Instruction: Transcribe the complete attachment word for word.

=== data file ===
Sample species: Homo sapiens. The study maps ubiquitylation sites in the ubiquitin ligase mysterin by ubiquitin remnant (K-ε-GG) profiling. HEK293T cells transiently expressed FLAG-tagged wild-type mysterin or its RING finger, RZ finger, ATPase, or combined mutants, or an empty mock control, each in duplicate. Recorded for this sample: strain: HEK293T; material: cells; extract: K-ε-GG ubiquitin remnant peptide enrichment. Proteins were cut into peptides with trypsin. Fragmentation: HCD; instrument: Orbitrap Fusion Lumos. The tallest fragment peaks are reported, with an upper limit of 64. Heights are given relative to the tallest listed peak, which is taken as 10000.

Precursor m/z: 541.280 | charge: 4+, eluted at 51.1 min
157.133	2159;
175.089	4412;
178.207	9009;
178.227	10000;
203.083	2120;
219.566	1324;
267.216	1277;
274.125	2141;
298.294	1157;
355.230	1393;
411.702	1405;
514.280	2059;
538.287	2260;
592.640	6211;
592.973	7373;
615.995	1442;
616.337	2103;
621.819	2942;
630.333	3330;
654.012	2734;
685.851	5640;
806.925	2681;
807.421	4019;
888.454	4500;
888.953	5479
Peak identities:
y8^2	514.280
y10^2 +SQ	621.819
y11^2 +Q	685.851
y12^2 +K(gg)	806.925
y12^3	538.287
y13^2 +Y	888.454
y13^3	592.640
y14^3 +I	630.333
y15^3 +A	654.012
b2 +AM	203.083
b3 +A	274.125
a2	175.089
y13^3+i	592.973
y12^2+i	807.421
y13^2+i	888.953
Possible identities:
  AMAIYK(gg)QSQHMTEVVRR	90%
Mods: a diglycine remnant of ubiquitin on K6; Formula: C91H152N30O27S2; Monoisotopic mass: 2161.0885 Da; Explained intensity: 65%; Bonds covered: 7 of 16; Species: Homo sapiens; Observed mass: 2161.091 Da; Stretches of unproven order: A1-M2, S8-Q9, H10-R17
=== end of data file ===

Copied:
Sample species: Homo sapiens. The study maps ubiquitylation sites in the ubiquitin ligase mysterin by ubiquitin remnant (K-ε-GG) profiling. HEK293T cells transiently expressed FLAG-tagged wild-type mysterin or its RING finger, RZ finger, ATPase, or combined mutants, or an empty mock control, each in duplicate. Recorded for this sample: strain: HEK293T; material: cells; extract: K-ε-GG ubiquitin remnant peptide enrichment. Proteins were cut into peptides with trypsin. Fragmentation: HCD; instrument: Orbitrap Fusion Lumos. The tallest fragment peaks are reported, with an upper limit of 64. Heights are given relative to the tallest listed peak, which is taken as 10000.

Precursor m/z: 541.280 | charge: 4+, eluted at 51.1 min
157.133	2159;
175.089	4412;
178.207	9009;
178.227	10000;
203.083	2120;
219.566	1324;
267.216	1277;
274.125	2141;
298.294	1157;
355.230	1393;
411.702	1405;
514.280	2059;
538.287	2260;
592.640	6211;
592.973	7373;
615.995	1442;
616.337	2103;
621.819	2942;
630.333	3330;
654.012	2734;
685.851	5640;
806.925	2681;
807.421	4019;
888.454	4500;
888.953	5479
Peak identities:
y8^2	514.280
y10^2 +SQ	621.819
y11^2 +Q	685.851
y12^2 +K(gg)	806.925
y12^3	538.287
y13^2 +Y	888.454
y13^3	592.640
y14^3 +I	630.333
y15^3 +A	654.012
b2 +AM	203.083
b3 +A	274.125
a2	175.089
y13^3+i	592.973
y12^2+i	807.421
y13^2+i	888.953
Possible identities:
  AMAIYK(gg)QSQHMTEVVRR	90%
Mods: a diglycine remnant of ubiquitin on K6; Formula: C91H152N30O27S2; Monoisotopic mass: 2161.0885 Da; Explained intensity: 65%; Bonds covered: 7 of 16; Species: Homo sapiens; Observed mass: 2161.091 Da; Stretches of unproven order: A1-M2, S8-Q9, H10-R17